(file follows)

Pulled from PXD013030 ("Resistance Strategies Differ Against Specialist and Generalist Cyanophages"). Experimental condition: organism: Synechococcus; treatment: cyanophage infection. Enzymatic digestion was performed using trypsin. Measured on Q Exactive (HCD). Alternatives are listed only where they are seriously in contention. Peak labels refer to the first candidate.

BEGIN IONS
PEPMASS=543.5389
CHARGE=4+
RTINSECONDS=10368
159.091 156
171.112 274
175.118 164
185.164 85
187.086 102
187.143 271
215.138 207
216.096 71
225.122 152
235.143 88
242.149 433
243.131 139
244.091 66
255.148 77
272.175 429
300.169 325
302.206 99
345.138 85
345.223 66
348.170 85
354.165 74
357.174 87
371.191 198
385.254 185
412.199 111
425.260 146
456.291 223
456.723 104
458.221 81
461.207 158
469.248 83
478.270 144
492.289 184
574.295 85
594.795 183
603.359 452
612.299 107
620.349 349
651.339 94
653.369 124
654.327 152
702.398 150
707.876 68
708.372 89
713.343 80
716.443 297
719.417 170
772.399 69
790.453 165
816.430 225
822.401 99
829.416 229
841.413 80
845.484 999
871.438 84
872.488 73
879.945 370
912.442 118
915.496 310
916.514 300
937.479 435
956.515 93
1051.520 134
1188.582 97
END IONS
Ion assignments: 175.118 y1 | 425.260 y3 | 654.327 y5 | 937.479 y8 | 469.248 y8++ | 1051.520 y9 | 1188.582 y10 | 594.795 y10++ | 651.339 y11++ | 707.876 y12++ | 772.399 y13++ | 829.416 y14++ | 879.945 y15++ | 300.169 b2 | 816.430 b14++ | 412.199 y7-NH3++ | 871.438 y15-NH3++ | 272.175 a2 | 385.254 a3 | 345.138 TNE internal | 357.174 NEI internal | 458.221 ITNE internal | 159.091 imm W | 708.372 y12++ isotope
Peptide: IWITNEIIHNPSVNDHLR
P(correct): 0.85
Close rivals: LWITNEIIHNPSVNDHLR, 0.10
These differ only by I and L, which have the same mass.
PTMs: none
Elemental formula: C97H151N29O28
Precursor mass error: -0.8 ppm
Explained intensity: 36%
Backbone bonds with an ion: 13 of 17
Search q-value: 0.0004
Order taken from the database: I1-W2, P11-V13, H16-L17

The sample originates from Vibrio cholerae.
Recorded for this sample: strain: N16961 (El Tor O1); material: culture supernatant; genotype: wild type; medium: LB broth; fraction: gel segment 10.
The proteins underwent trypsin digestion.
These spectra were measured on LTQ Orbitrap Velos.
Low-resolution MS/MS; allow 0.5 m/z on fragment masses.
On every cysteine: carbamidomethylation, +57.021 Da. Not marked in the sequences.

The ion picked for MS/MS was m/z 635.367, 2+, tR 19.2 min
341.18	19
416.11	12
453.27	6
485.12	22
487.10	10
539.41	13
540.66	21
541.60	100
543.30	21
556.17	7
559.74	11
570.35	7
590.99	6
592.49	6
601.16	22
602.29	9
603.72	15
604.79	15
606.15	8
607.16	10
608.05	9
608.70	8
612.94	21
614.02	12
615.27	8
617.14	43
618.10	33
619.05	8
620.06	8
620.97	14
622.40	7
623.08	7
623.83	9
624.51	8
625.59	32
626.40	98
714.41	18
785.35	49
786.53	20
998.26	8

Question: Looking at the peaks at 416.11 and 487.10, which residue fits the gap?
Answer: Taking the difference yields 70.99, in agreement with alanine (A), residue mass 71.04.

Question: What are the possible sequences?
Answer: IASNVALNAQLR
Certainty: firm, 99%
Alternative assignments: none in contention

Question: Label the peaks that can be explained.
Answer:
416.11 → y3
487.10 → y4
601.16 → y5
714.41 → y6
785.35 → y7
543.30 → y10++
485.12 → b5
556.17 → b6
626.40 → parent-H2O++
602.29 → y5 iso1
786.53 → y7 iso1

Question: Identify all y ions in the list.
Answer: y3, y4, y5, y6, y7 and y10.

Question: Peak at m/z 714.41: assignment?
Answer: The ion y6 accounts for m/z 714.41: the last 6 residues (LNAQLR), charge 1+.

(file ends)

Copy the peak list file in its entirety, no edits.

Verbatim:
Pulled from PXD013030 ("Resistance Strategies Differ Against Specialist and Generalist Cyanophages"). Experimental condition: organism: Synechococcus; treatment: cyanophage infection. Enzymatic digestion was performed using trypsin. Measured on Q Exactive (HCD). Alternatives are listed only where they are seriously in contention. Peak labels refer to the first candidate.

BEGIN IONS
PEPMASS=543.5389
CHARGE=4+
RTINSECONDS=10368
159.091 156
171.112 274
175.118 164
185.164 85
187.086 102
187.143 271
215.138 207
216.096 71
225.122 152
235.143 88
242.149 433
243.131 139
244.091 66
255.148 77
272.175 429
300.169 325
302.206 99
345.138 85
345.223 66
348.170 85
354.165 74
357.174 87
371.191 198
385.254 185
412.199 111
425.260 146
456.291 223
456.723 104
458.221 81
461.207 158
469.248 83
478.270 144
492.289 184
574.295 85
594.795 183
603.359 452
612.299 107
620.349 349
651.339 94
653.369 124
654.327 152
702.398 150
707.876 68
708.372 89
713.343 80
716.443 297
719.417 170
772.399 69
790.453 165
816.430 225
822.401 99
829.416 229
841.413 80
845.484 999
871.438 84
872.488 73
879.945 370
912.442 118
915.496 310
916.514 300
937.479 435
956.515 93
1051.520 134
1188.582 97
END IONS
Ion assignments: 175.118 y1 | 425.260 y3 | 654.327 y5 | 937.479 y8 | 469.248 y8++ | 1051.520 y9 | 1188.582 y10 | 594.795 y10++ | 651.339 y11++ | 707.876 y12++ | 772.399 y13++ | 829.416 y14++ | 879.945 y15++ | 300.169 b2 | 816.430 b14++ | 412.199 y7-NH3++ | 871.438 y15-NH3++ | 272.175 a2 | 385.254 a3 | 345.138 TNE internal | 357.174 NEI internal | 458.221 ITNE internal | 159.091 imm W | 708.372 y12++ isotope
Peptide: IWITNEIIHNPSVNDHLR
P(correct): 0.85
Close rivals: LWITNEIIHNPSVNDHLR, 0.10
These differ only by I and L, which have the same mass.
PTMs: none
Elemental formula: C97H151N29O28
Precursor mass error: -0.8 ppm
Explained intensity: 36%
Backbone bonds with an ion: 13 of 17
Search q-value: 0.0004
Order taken from the database: I1-W2, P11-V13, H16-L17

The sample originates from Vibrio cholerae.
Recorded for this sample: strain: N16961 (El Tor O1); material: culture supernatant; genotype: wild type; medium: LB broth; fraction: gel segment 10.
The proteins underwent trypsin digestion.
These spectra were measured on LTQ Orbitrap Velos.
Low-resolution MS/MS; allow 0.5 m/z on fragment masses.
On every cysteine: carbamidomethylation, +57.021 Da. Not marked in the sequences.

The ion picked for MS/MS was m/z 635.367, 2+, tR 19.2 min
341.18	19
416.11	12
453.27	6
485.12	22
487.10	10
539.41	13
540.66	21
541.60	100
543.30	21
556.17	7
559.74	11
570.35	7
590.99	6
592.49	6
601.16	22
602.29	9
603.72	15
604.79	15
606.15	8
607.16	10
608.05	9
608.70	8
612.94	21
614.02	12
615.27	8
617.14	43
618.10	33
619.05	8
620.06	8
620.97	14
622.40	7
623.08	7
623.83	9
624.51	8
625.59	32
626.40	98
714.41	18
785.35	49
786.53	20
998.26	8

Question: Looking at the peaks at 416.11 and 487.10, which residue fits the gap?
Answer: Taking the difference yields 70.99, in agreement with alanine (A), residue mass 71.04.

Question: What are the possible sequences?
Answer: IASNVALNAQLR
Certainty: firm, 99%
Alternative assignments: none in contention

Question: Label the peaks that can be explained.
Answer:
416.11 → y3
487.10 → y4
601.16 → y5
714.41 → y6
785.35 → y7
543.30 → y10++
485.12 → b5
556.17 → b6
626.40 → parent-H2O++
602.29 → y5 iso1
786.53 → y7 iso1

Question: Identify all y ions in the list.
Answer: y3, y4, y5, y6, y7 and y10.

Question: Peak at m/z 714.41: assignment?
Answer: The ion y6 accounts for m/z 714.41: the last 6 residues (LNAQLR), charge 1+.